Columbia Global Reports: The story of the world’s most audacious infrastructure project.Less than a decade ago, China did not have a single high-speed train in service. Today, it owns a network of 14,000 miles of high-speed rail, far more than the rest of the world combined. Now, China is pushing its tracks into Southeast Asia, reviving a century-old colonial fantasy of an imperial railroad stretching to Singapore, and kicking off a key piece of the One Belt One Road initiative, which has a price tag of U.S.$1 trillion and reaches inside the borders of more than 60 countries.The Pan-Asia Railway portion of One Belt One Road could transform Southeast Asia, bringing shiny Chinese cities, entire economies, and waves of migrants where none existed before. But if it doesn’t succeed, that would be a cautionary tale about whether a new superpower, with levels of global authority unimaginable just a decade ago, can pull entire regions into its orbit simply with tracks, sweat, and lots of money. Journalist Will Doig traveled to Laos, Thailand, Malaysia, and Singapore to chronicle the dramatic transformations taking place—and to find out whether ordinary people have a voice in this moment of economic, political, and cultural collision.{chop}

Books

04.27.18

The China Mission

Daniel Kurtz-Phelan
W. W. Norton & Company: As World War II came to an end, General George Marshall was renowned as the architect of Allied victory. Set to retire, he instead accepted what he thought was a final mission―this time not to win a war, but to stop one. Across the Pacific, conflict between Chinese Nationalists and Communists threatened to suck in the United States and escalate into revolution. His assignment was to broker a peace, build a Chinese democracy, and prevent a Communist takeover, all while staving off World War III.In his 13 months in China, Marshall journeyed across battle-scarred landscapes, grappled with Mao Zedong and Zhou Enlai, and plotted and argued with Generalissimo Chiang Kai-shek and his brilliant wife, often over card games or cocktails. The results at first seemed miraculous. But as they started to come apart, Marshall was faced with a wrenching choice. Its consequences would define the rest of his career, as the secretary of state who launched the Marshall Plan and set the standard for American leadership, and the shape of the Cold War and the U.S.-China relationship for decades to come. It would also help spark one of the darkest turns in American civic life, as Marshall and the mission became a first prominent target of McCarthyism, and the question of “who lost China” roiled American politics.The China Mission traces this neglected turning point and forgotten interlude in a heroic career―a story of not just diplomatic wrangling and guerrilla warfare, but also intricate spycraft and charismatic personalities. Drawing on eyewitness accounts both personal and official, it offers a richly detailed, gripping, close-up, and often surprising view of the central figures of the time―from Marshall, Mao, and Chiang to Eisenhower, Truman, and MacArthur―as they stood face-to-face and struggled to make history, with consequences and lessons that echo today.{chop}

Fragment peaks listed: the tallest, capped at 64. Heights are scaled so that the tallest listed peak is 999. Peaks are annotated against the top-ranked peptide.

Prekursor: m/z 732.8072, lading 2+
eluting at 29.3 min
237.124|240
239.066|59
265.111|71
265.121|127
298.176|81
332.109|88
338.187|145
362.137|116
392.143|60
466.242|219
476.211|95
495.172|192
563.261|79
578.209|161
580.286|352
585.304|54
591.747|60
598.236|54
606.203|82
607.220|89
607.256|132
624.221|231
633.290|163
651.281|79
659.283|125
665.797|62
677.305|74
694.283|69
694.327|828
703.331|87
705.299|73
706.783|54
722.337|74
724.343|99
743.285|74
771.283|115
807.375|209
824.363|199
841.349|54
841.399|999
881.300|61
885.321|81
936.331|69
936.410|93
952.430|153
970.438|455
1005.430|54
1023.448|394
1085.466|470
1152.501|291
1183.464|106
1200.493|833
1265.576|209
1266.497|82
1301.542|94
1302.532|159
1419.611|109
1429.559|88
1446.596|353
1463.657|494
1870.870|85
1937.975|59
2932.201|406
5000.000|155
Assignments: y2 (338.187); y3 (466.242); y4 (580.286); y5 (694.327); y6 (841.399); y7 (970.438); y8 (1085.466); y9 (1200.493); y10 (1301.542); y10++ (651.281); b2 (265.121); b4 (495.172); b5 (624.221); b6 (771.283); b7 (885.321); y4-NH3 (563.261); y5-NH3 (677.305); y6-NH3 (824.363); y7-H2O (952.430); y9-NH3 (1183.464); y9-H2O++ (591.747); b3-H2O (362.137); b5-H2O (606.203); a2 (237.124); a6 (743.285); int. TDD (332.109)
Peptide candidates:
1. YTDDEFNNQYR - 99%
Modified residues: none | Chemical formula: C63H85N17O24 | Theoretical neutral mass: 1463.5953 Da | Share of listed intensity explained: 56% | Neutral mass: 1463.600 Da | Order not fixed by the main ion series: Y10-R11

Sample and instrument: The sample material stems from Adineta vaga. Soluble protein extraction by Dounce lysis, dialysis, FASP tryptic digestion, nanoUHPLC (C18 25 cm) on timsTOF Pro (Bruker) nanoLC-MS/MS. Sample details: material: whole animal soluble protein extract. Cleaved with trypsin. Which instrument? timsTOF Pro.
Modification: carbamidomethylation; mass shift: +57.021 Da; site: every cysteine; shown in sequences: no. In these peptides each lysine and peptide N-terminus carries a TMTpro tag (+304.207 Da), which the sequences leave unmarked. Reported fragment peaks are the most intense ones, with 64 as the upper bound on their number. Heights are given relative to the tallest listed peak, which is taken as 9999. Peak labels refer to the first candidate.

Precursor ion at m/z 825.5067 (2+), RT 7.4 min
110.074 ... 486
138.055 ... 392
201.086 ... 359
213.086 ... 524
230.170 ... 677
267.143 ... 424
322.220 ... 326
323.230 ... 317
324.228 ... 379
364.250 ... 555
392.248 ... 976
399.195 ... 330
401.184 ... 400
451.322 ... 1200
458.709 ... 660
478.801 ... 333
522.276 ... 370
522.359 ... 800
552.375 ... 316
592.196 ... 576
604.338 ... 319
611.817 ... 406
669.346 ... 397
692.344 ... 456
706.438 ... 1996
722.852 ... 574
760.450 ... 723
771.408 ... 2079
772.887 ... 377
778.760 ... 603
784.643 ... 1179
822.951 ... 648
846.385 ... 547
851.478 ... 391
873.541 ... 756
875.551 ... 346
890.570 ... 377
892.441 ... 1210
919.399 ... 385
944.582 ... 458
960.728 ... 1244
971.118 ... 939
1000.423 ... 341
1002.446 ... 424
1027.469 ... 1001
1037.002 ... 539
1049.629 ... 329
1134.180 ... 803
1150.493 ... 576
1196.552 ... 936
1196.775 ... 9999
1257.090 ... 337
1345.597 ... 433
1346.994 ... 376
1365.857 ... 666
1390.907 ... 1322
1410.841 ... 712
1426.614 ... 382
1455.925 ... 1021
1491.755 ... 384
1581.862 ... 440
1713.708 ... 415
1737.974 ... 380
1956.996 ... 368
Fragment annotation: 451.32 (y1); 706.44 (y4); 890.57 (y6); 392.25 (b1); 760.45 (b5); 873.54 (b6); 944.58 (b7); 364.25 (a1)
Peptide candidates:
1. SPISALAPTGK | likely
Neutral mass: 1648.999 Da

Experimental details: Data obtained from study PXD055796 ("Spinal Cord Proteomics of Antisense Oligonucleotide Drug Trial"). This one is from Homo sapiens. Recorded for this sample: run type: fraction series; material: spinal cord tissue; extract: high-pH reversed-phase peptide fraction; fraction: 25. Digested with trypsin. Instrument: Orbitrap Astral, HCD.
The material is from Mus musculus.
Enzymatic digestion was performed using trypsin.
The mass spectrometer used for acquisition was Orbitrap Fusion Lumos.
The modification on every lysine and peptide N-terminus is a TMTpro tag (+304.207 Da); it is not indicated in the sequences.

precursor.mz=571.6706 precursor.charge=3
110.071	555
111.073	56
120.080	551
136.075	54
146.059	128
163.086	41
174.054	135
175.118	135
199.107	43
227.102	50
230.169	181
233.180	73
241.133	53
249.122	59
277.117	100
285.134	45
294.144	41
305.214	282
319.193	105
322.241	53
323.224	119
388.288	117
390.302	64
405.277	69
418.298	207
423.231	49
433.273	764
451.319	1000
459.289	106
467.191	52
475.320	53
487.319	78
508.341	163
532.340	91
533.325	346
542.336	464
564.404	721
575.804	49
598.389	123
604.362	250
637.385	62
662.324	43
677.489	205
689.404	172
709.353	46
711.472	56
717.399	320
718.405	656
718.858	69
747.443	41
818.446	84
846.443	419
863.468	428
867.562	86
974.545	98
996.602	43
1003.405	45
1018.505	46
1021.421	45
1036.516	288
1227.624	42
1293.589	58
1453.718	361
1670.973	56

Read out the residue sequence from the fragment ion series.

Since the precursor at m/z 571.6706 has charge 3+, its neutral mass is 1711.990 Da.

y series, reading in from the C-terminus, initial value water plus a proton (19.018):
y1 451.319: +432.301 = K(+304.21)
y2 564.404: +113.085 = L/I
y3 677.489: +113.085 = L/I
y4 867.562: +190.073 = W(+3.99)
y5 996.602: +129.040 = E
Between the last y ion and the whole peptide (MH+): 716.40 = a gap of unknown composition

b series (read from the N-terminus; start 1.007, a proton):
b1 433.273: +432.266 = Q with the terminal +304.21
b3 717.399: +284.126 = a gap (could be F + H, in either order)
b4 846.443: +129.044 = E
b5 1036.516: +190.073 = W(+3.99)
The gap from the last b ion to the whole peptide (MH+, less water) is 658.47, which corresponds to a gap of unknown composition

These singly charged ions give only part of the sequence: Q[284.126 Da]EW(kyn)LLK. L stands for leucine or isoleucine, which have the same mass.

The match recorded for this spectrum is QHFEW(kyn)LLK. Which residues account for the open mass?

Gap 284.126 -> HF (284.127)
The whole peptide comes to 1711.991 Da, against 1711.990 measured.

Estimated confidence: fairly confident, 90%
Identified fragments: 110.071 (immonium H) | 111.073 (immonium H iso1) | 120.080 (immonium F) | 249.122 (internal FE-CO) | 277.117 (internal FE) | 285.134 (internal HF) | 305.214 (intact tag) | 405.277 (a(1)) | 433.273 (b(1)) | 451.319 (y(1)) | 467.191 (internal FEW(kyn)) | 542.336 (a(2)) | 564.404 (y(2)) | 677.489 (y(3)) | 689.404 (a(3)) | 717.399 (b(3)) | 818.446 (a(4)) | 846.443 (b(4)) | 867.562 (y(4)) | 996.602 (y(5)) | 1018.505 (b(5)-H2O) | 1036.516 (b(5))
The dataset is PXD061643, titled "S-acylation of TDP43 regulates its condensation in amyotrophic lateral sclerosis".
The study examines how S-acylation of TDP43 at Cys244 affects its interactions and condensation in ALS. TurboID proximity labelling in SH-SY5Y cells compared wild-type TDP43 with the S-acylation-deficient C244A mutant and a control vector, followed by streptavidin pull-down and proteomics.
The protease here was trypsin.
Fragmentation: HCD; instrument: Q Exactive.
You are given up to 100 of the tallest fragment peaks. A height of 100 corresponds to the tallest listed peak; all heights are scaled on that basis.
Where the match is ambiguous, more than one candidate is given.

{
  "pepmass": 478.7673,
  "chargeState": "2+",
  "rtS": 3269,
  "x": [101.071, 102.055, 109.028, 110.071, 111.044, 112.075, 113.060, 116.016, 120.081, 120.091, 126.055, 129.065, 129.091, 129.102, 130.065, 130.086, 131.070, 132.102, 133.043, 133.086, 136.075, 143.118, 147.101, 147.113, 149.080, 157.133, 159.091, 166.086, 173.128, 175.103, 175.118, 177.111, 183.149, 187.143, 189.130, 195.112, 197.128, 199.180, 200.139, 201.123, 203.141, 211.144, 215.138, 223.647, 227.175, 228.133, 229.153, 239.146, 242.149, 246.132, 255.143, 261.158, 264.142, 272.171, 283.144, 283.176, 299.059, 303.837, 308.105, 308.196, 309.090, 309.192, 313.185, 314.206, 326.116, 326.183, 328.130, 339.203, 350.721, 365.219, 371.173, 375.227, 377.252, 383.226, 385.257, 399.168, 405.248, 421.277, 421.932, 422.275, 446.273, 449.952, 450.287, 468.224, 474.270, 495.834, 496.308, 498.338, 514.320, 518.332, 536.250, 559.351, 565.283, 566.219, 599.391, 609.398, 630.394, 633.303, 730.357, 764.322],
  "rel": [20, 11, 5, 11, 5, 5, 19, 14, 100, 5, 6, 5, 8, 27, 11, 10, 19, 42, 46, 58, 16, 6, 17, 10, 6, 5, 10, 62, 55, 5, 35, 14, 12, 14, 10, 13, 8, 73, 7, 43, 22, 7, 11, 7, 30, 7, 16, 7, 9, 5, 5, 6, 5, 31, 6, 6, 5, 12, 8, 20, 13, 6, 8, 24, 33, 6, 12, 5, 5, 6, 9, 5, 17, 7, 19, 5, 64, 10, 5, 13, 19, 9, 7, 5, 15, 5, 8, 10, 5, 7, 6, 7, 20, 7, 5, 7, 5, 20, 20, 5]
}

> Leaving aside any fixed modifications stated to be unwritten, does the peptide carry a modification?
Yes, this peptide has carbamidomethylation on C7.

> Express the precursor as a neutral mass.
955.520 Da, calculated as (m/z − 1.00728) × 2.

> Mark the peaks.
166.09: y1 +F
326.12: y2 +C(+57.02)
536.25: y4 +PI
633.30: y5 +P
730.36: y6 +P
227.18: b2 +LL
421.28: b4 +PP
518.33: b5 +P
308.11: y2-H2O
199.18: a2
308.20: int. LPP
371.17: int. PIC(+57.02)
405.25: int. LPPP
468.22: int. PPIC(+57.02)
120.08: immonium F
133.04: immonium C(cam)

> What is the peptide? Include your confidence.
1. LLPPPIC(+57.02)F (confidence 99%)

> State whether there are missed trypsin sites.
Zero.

Reports

Reports

09.01.17

The Costs of International Advocacy

Human Rights Watch
Even as it engages with U.N. human rights institutions, China has worked consistently and often aggressively to silence criticism of its human rights record before U.N. bodies and has taken actions aimed at weakening some of the central mechanisms...

Reports

05.24.17

China’s Social Credit System: A Big-Data Enabled Approach to Market Regulation with Broad Implications for Doing Business in China

Mirjam Meissner
Mirjam Meissner
Mercator Institute for China Studies
Under the catchphrase “Social Credit System,” China is currently implementing a new and highly innovative approach to monitoring, rating, and regulating the behavior of market participants. The Social Credit System will have significant impact on...